Rose McGowan is firing back at Harvey Weinstein after the disgraced producer spoke out on Tuesday to deny the actress’s claim that he sexually assaulted her in 1997. She details the alleged encounter in her new book Brave.
A statement released by the actress’s publicist on Wednesday said that Weinstein’s latest response “unequivocally proves a continued attempt to malign, smear and ‘slut shame’ Rose McGowan.”
On Tuesday, Weinstein’s attorney Ben Brafman slammed what he called McGowan’s attempt to “smear Mr. Weinstein with a bold lie that is denied not only by Mr. Weinstein himself, but by at least two witnesses.”
The statement included emails allegedly written by Ben Affleck and McGowan’s former manager, which purported to disprove the actress’s previous claim that she had told both Affleck and the manager about the alleged assault.
McGowan’s publicist called Brafman’s statement “an affront not only to Rose but to the hundreds of women who have come forward with their stories of harassment, sexual abuse and rape perpetrated by Mr. Weinstein and those like him.”
According to McGowan, the former mogul’s denial “is a sad, pathetic old-fashioned sexist attempt to undermine obvious truth and the gaslighting will no longer be tolerated.”
The inclusion of the emails allegedly written by Affleck and her former manager “clearly proves Mr. Weinstein was on a fishing expedition to target and coerce potential witnesses three months prior to when the first allegations of rape surfaced in the media,” according to the actress.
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McGowan also accused Weinstein of “resorting to proven espionage tactics in attempt to cover up his crimes.” An article written by Ronan Farrow in the New Yorker made similar allegations, reporting that Weinstein used private investigators and former Israeli intelligence officers to keep tabs on his accusers.
The actress also said that the emails allegedly written by Affleck and her former manager have “already been disproven.” For example, she noted that Affleck expressed support for her on the Today Show, saying that he believes and supports her.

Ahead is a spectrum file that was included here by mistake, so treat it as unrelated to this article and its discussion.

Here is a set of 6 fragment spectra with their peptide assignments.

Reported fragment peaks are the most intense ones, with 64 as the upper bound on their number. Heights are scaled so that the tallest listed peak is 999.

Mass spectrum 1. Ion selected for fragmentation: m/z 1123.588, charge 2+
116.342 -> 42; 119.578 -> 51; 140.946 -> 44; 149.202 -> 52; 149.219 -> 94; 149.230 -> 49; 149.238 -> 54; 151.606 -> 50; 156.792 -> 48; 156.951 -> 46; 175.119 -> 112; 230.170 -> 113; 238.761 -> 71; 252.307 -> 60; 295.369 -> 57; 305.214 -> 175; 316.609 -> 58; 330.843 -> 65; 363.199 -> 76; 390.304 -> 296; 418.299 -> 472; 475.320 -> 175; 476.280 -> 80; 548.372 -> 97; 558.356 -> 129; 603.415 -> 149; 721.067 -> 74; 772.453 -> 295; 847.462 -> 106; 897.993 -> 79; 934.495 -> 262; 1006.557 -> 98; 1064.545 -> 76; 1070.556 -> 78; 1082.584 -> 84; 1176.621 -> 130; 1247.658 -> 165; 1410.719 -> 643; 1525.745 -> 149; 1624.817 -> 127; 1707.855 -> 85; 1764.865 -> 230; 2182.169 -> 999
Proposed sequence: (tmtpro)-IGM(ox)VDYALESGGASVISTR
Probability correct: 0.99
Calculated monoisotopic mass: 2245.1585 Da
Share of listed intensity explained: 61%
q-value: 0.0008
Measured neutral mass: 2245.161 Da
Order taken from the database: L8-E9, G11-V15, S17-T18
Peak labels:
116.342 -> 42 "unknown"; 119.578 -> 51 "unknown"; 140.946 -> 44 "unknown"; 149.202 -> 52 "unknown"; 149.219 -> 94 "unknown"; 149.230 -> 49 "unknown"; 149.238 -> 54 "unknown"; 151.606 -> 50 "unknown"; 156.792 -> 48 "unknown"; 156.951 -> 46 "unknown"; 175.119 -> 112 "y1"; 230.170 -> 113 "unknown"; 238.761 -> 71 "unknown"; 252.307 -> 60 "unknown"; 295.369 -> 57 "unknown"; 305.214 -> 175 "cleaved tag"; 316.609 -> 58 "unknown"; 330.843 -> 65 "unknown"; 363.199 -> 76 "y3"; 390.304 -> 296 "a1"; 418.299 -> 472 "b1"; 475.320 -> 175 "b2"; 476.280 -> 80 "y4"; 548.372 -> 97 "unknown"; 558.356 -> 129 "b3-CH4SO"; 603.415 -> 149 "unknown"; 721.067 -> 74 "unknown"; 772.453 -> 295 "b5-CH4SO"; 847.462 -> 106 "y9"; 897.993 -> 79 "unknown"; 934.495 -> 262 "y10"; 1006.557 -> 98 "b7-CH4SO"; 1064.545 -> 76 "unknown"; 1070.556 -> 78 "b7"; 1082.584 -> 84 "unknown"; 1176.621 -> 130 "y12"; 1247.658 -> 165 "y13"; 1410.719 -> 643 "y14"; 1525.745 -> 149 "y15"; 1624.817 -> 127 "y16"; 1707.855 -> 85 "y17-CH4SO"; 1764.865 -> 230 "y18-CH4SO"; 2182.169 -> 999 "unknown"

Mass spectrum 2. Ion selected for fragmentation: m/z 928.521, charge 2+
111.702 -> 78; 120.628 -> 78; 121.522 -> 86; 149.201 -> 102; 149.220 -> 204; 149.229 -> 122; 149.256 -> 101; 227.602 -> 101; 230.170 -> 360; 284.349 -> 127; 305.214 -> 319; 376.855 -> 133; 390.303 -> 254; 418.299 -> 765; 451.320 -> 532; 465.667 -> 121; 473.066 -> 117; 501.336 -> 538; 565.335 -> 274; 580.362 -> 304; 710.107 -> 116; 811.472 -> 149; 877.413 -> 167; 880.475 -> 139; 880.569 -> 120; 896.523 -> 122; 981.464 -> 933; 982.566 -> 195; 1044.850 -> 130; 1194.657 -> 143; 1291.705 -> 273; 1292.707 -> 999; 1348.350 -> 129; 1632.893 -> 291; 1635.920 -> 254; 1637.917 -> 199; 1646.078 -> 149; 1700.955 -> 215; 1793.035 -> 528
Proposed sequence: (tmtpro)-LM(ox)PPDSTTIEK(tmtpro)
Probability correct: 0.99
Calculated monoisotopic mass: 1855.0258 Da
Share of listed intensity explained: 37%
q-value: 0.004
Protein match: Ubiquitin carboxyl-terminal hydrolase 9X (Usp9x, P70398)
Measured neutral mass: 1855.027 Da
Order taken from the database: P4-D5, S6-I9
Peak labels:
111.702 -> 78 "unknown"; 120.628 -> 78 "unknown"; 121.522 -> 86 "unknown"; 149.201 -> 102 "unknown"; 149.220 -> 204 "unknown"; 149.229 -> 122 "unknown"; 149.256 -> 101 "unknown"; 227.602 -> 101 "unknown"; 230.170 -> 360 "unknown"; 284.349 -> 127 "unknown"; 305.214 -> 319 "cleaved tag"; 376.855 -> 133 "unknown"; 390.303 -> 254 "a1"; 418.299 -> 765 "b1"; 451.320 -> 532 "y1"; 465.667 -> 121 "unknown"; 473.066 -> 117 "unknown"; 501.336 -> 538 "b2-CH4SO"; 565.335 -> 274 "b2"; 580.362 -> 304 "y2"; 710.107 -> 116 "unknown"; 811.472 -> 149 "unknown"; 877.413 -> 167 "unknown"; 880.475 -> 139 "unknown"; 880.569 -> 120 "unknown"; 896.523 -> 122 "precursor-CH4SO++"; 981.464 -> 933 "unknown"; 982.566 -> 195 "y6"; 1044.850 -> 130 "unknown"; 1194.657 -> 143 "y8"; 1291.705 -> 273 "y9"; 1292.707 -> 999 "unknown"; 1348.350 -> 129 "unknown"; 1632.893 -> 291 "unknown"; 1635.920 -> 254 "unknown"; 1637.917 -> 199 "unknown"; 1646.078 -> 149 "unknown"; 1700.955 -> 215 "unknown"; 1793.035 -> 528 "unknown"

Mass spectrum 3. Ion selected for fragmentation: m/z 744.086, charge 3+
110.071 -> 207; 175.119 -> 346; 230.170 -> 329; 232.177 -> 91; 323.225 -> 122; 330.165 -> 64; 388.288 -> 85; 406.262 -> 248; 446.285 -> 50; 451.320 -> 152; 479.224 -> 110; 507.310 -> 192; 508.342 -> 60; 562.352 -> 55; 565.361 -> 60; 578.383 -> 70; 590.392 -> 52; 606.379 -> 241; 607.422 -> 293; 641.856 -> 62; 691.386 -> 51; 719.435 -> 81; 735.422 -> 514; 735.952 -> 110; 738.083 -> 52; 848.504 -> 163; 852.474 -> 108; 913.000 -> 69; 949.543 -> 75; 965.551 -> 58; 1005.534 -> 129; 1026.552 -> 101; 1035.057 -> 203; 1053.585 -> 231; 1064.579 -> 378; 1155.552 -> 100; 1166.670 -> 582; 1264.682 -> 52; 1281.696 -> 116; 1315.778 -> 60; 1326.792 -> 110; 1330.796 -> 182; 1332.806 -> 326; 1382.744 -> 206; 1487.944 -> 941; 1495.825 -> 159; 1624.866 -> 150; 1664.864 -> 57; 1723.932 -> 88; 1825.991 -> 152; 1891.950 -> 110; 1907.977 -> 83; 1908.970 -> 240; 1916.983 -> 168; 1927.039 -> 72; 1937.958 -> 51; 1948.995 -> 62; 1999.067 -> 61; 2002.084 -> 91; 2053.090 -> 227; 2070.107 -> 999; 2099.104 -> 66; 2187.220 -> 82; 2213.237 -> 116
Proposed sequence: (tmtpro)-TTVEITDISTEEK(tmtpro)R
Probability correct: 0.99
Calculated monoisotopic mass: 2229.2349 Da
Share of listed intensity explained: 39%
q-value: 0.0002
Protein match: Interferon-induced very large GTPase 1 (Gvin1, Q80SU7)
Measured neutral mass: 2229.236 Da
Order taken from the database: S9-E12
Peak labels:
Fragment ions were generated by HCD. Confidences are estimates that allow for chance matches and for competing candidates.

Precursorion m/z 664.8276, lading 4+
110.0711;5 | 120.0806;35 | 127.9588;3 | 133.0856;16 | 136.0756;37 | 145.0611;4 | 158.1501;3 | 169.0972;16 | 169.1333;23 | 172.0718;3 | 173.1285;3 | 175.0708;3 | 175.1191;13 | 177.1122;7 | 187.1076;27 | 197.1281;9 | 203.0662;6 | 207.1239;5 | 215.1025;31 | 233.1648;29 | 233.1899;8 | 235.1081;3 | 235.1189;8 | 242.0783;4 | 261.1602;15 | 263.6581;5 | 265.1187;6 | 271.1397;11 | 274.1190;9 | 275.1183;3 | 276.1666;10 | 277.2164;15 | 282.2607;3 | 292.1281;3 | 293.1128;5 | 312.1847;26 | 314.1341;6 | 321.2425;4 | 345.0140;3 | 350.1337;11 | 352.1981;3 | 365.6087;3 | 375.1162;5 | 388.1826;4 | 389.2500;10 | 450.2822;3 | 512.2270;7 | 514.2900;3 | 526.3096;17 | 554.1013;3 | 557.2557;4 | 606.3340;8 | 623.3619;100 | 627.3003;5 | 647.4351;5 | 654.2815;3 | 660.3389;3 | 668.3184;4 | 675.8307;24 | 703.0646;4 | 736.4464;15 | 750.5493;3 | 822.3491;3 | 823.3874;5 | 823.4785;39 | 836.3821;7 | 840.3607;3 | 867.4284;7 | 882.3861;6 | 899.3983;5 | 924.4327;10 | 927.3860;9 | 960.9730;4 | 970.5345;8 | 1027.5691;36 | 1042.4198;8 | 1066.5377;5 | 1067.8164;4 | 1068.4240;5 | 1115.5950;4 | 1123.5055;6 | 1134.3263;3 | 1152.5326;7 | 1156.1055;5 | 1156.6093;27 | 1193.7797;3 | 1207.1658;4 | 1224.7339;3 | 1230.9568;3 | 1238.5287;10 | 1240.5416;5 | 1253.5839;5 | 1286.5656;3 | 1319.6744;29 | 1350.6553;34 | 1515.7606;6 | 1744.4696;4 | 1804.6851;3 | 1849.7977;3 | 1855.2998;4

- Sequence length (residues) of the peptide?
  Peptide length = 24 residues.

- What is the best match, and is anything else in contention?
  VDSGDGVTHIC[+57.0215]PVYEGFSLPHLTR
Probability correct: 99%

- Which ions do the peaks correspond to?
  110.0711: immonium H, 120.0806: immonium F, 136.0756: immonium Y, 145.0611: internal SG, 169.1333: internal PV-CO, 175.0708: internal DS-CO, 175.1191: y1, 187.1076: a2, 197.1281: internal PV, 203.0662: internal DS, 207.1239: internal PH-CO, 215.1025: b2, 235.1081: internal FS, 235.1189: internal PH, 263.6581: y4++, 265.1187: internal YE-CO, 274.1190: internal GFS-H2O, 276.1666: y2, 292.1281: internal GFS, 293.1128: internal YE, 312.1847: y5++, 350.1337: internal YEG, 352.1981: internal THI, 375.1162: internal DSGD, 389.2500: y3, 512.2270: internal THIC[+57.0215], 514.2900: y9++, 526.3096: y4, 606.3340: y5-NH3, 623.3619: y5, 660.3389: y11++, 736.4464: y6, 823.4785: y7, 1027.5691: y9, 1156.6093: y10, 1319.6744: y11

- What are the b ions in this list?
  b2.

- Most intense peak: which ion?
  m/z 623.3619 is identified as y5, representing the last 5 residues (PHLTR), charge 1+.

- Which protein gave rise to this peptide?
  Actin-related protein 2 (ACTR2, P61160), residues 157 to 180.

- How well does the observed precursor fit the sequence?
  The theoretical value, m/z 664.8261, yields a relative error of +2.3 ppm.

Additionally, her former manager’s assistant Anne Woodward supported McGowan’s account in the New York Times, telling the paper, “I remember that Rose was extremely upset and did not want to settle … She wanted to fight.”
“Mr. Weinstein’s attempts to discredit Rose is part of his 20 year long campaign to silence her, clearly proving he IS the monster so many women have described him to be,” McGowan’s publicist added.
“Like so many other #MeToo’s, Rose will continue to push back at ingrained thought and a corrupt power structure. She will not be commenting further,” the statement concluded.
McGowan, who has been promoting her new book Brave, as well as the two-hour premiere of her E! documentary Citizen Rose on Tuesday, was one of the first women to speak out in October when news broke about Weinstein’s alleged decades of alleged sexual misconduct and assault in The New York Times and The New Yorker. The former producer has since been accused by over 60 women of various forms of sexual assault and misconduct.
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In October, the NYT reported that McGowan was part of a settlement with Weinstein in 1997 following the alleged encounter. The $100,000 payout was “not to be construed as an admission” by Weinstein, but intended to “avoid litigation and buy peace,” according to a legal document reportedly reviewed by the NYT.
Weinstein’s lawyer Ben Brafman responded to McGowan’s allegations in a statement to PEOPLE.
“Mr. Weinstein denies Rose McGowan’s allegations of non-consensual sexual contact and it is erroneous and irresponsible to conflate claims of inappropriate behavior and consensual sexual contact later regretted, with an untrue claim of rape.” His spokesperson also said that McGowan “chose to demand money” from Weinstein and worked and appeared with him later in her career.“
A spokesperson for Weinstein also previously told PEOPLE in a statement that “any allegations of non-consensual sex are unequivocally denied by Mr. Weinstein. Mr. Weinstein has further confirmed that there were never any acts of retaliation against any women for refusing his advances.”